(David, aging care company president)

By The Leasing Group

Pulling Together

Cycling is my favorite pastime.

It is not because of the colorful racing clothes, expensive bicycles or the chance to break record speeds. Those things are reserved for much younger and stronger legs. You’ll most often find me traveling through interesting neighborhoods, quiet parks and gently rolling hills surrounded by horse farms.

Sometimes, though, I find myself riding single file with a group of friends and I pretend I am in southern France competing for the Tour’s yellow jersey and a spot on the podium. Rounding curves I imagine the Italians in front and Spanish behind. My pace quickens when the French attempt a pass or those pesky boys from Brazil decide to attack. Sometimes I’m in the front breaking the wind for my team. More often I’m enjoying a back seat while the others do the heavy lifting. Nothing can describe how amazing it feels to be pulled along by others while exerting such little effort.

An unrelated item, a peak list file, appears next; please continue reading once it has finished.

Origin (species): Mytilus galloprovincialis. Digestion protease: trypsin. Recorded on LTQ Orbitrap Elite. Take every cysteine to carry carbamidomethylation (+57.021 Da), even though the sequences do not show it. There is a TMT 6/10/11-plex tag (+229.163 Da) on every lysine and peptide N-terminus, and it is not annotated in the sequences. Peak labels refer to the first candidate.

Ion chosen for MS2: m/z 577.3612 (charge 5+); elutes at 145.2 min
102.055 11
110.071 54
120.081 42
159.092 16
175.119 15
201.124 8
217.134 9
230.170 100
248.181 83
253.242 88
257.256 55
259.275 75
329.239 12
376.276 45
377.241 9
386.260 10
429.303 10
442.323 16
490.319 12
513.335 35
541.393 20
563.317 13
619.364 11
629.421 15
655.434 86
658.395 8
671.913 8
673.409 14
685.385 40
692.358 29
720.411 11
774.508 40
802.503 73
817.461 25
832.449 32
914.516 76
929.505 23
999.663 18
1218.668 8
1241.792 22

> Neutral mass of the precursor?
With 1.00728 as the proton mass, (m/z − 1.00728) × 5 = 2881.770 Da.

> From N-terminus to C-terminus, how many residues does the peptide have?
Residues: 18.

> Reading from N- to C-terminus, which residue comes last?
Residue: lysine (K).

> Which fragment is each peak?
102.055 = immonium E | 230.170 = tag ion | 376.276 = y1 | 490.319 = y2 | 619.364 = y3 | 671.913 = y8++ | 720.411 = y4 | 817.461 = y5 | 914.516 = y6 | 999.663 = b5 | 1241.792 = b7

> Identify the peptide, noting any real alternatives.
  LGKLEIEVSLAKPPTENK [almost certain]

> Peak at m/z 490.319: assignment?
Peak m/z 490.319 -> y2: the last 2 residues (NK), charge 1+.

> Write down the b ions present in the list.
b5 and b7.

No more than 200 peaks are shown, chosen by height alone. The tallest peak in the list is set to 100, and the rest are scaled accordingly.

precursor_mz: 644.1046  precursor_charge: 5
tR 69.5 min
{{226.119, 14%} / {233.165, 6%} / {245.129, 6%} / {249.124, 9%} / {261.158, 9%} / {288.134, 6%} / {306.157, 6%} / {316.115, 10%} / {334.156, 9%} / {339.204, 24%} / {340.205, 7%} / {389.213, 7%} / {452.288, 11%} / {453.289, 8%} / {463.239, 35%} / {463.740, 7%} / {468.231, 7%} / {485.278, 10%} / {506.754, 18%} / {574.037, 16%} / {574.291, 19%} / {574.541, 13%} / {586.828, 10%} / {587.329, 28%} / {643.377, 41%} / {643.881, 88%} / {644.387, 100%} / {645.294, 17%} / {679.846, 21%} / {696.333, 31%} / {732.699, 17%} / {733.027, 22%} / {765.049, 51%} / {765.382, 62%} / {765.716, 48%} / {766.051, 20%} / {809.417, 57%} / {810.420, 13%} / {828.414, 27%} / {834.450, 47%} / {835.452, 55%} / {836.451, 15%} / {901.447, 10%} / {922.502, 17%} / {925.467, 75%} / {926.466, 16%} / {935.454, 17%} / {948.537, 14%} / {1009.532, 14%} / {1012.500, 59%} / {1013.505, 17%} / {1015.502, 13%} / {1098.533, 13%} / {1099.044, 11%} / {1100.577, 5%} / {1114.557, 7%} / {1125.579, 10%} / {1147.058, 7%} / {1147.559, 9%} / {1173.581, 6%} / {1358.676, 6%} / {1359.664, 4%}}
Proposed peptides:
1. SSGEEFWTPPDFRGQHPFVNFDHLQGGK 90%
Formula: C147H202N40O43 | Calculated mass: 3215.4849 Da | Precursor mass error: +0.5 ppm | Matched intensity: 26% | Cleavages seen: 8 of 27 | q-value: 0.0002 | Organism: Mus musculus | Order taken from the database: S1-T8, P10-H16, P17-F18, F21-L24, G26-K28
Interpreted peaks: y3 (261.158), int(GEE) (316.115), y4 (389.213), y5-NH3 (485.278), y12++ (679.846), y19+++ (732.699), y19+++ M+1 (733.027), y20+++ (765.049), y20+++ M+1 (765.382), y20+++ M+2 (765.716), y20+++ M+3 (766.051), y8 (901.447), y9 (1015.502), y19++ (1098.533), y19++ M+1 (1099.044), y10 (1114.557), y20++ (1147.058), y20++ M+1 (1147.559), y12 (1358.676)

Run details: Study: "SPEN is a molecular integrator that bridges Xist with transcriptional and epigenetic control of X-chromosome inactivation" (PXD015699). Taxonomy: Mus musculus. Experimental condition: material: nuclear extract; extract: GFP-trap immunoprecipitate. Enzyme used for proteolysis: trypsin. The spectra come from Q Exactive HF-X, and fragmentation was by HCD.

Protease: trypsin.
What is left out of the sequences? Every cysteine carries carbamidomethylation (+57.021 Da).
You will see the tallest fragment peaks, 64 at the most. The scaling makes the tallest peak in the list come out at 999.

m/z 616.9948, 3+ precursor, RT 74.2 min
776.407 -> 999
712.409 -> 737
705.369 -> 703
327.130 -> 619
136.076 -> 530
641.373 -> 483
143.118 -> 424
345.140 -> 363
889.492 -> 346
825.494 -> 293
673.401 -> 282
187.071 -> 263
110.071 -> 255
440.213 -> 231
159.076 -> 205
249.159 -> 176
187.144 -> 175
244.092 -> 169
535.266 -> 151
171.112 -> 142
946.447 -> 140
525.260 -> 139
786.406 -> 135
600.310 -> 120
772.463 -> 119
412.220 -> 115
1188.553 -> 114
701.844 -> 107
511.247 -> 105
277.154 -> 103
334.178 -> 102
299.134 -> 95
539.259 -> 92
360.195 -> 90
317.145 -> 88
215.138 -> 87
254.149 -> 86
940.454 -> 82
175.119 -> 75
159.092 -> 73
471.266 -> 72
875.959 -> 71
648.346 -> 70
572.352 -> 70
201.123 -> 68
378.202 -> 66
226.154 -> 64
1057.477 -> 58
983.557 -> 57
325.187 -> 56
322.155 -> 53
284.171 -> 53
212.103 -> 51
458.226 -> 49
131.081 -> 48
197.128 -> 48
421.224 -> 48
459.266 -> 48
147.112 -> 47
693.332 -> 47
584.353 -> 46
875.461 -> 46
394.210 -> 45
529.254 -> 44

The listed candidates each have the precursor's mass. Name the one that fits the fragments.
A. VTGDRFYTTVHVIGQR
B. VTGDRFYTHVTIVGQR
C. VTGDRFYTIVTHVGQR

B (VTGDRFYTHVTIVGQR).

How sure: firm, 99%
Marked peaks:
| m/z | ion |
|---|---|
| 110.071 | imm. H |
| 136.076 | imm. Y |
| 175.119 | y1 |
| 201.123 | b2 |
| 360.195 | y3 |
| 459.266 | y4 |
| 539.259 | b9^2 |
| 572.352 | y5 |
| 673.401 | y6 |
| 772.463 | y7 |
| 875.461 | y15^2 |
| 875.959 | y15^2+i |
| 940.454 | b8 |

The Leasing Group is made up of small community banks trying to survive in a financial environment dominated by the big and powerful. We complete daily against superior resources as a modern day David against the Goliaths of banking. Community banks are known for their superior service and personal attention to detail. They also work together, as members of The Leasing Group alliance, offering a menu of equipment financing options and the greater financial capacity that comes with sharing the load.

It’s not unlike pulling up a steep hill. We do together what is more difficult to do alone. When that happens, the client always wins, and we all wear the yellow jersey.